Transmedial World-Building in Fictional Narratives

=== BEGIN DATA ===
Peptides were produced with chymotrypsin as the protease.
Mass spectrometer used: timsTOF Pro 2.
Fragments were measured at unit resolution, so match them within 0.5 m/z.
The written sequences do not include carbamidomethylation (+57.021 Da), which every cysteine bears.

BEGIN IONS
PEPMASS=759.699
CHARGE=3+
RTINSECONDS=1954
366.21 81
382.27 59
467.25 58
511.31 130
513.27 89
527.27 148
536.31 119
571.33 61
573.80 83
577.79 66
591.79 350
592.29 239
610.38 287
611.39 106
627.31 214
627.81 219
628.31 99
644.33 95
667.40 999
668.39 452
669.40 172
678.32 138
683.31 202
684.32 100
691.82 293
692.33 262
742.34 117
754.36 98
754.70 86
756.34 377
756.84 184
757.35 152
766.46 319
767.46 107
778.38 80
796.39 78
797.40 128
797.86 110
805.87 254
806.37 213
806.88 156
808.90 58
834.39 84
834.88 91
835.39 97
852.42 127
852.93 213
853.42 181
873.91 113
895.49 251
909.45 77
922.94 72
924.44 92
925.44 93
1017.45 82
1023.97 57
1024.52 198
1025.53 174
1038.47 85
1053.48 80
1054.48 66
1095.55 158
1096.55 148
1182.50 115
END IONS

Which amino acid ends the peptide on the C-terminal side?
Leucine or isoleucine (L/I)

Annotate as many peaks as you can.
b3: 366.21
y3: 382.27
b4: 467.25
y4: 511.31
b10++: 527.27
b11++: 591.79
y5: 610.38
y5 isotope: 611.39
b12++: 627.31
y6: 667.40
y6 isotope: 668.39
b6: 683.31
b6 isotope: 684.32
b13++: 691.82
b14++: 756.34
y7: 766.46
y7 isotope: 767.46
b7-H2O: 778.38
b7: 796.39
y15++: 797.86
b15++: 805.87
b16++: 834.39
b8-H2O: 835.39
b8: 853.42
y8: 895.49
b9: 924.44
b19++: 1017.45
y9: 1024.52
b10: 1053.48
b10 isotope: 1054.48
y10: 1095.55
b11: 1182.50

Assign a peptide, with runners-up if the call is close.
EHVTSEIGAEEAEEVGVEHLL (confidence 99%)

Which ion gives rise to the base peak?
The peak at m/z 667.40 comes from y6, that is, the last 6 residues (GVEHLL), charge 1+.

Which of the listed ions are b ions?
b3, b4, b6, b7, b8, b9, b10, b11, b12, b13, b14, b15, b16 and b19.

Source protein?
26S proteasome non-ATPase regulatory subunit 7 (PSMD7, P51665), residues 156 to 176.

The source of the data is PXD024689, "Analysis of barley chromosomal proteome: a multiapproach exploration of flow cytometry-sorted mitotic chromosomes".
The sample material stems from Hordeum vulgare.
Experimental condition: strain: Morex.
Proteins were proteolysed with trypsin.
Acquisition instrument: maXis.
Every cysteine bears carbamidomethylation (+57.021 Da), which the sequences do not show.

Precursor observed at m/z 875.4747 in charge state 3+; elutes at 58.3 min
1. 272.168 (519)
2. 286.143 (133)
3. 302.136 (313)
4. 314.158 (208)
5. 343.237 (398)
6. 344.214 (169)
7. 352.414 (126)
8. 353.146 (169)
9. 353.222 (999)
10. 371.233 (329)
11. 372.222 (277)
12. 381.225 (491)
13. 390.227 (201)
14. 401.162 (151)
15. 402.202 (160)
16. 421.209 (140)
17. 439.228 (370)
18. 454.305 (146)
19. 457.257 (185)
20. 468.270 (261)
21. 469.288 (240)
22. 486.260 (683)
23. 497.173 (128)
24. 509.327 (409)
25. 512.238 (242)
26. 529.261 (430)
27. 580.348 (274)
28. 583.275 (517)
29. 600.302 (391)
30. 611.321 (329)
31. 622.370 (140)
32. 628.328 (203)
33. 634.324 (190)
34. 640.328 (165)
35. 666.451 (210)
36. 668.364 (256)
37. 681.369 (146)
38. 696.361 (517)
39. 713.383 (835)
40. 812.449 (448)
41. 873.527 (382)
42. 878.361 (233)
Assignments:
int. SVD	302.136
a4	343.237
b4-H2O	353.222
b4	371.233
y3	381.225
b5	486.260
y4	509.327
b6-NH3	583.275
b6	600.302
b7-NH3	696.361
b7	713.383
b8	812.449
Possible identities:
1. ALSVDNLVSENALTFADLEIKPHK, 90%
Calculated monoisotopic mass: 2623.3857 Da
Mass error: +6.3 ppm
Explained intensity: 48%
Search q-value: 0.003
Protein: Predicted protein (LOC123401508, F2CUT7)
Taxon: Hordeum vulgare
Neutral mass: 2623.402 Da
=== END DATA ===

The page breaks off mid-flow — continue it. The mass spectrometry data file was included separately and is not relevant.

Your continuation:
There is no denying that transmedia storytelling has been gaining increasing attention in recent media, literature, and game studies. Introduced in Henry Jenkins’ famous (though not aspiring to be groundbreaking) book Convergence Culture (cf. JENKINS 2006), the term has already appeared—to recall the most notable contributions—in media (cf. DENA 2009; SCOLARI 2009), game (cf. KLASTRUP/TOSCA 2004; THON 2009), literature (cf. WOLF 2012), television (cf. EVANS 2011) and, last but not least, narrative studies (cf. RYAN 2001; 2004; 2006; 2014), becoming, therefore, a hallmark of contemporary participatory culture. This instinctive association of transmedia studies with everything labeled ›new media storytelling‹ may be, however, one of the term’s few disadvantages. After all, what was the third edition of Thomas More’s Utopia (1516), if not transmedial? Indeed, the work entails a fantastic story (the imaginary voyage of Hythloday), fictional world-building (the foundation of the island of Utopia), concept art (the woodcuts by Ambrosius Holbein), metafictional augmentations (fictive poems, dialogues, and letters), and even a facsimile of the imaginary alphabet. This is possibly why more universally attributed transmedia studies could follow the path marked by Richard Saint-Gelais’ concept of transfictionality (cf. SAINT-GELAIS 2007; 2011), Marie-Laure Ryan’s distinctions between transmediality and transfictionality (cf. RYAN 2013), or even David Herman’s notion of the whole transmedial narratology (cf. HERMAN 2004).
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